by Alan D. Wolfelt, Ph.D.
Historian Arnold Toynbee once wrote, “There are always two parties to a death; the person who dies and the survivors who are bereaved.” Unfortunately, many survivors of suicide suffer alone and in silence. The silence that surrounds them often complicates the healing that comes from being encouraged to mourn.
Because of the social stigma surrounding suicide, survivors feel the pain of the loss, yet may not know how, or where, or if, they should express it. Yet, the only way to heal is to mourn. Just like other bereaved persons grieving the loss of someone loved, suicide survivors need to talk, to cry, sometimes to scream, in order to heal.
As a result of fear and misunderstanding, survivors of suicide deaths are often left with a feeling of abandonment at a time when they desperately need unconditional support and understanding. Without a doubt, suicide survivors suffer in a variety of ways; one, because they need to mourn the loss of someone who has died; two, because they have experienced a sudden, typically unexpected traumatic death; and three, because they are often shunned by a society unwilling to enter into the pain of their grief.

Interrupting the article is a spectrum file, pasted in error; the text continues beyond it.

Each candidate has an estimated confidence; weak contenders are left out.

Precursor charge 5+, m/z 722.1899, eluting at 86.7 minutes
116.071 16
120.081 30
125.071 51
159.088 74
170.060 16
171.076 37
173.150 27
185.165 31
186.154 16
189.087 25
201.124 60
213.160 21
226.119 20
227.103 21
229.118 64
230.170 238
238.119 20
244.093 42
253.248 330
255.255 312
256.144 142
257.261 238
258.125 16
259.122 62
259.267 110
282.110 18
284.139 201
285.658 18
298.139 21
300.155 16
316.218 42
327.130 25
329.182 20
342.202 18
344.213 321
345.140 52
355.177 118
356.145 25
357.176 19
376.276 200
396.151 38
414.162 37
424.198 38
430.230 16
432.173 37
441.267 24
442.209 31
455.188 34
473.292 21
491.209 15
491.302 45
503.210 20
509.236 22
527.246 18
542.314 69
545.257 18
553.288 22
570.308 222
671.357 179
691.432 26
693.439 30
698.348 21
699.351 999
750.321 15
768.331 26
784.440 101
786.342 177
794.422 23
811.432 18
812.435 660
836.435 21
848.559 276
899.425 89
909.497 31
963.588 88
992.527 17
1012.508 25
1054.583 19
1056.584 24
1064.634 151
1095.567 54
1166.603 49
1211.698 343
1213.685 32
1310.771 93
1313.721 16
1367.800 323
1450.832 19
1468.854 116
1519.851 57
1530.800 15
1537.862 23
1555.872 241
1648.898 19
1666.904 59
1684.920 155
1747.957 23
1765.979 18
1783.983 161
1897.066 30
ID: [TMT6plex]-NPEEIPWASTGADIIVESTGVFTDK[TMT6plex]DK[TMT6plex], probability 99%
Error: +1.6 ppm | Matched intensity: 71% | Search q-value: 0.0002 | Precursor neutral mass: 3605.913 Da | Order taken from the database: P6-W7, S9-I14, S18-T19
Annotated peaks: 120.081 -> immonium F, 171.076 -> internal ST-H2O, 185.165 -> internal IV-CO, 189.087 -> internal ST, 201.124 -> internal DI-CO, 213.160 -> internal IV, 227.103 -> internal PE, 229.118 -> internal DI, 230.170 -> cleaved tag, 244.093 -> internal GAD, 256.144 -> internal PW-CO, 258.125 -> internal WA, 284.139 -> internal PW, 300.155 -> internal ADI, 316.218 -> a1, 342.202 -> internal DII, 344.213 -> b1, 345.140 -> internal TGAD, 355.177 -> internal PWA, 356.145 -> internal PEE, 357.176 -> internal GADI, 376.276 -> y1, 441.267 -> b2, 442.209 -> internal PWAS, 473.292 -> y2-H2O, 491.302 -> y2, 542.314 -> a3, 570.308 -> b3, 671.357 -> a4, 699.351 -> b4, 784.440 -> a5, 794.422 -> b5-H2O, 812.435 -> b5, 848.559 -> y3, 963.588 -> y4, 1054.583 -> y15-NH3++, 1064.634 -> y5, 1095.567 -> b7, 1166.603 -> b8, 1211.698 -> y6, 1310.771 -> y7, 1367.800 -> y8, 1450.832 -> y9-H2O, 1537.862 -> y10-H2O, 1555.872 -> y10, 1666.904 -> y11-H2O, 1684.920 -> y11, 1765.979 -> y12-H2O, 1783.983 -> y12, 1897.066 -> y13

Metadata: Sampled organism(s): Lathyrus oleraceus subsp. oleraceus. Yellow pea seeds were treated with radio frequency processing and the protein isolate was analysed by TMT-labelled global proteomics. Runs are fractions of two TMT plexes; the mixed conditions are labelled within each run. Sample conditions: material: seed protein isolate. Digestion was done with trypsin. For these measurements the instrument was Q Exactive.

If you want to help a friend or family member who has experienced the death of someone loved from suicide, this article will guide you in ways to turn your cares and concerns into positive action.
Grief following a suicide is always complex. Survivors don’t “get over it.” Instead, with support and understanding, they can come to reconcile themselves to its reality. Don’t be surprised by the intensity of their feelings. Sometimes, when they least suspect it, they may be overwhelmed by feelings of grief. Accept that survivors may be struggling with explosive emotions, guilt, fear and shame-all well beyond the limits experienced in other types of death. Be patient, compassionate and understanding.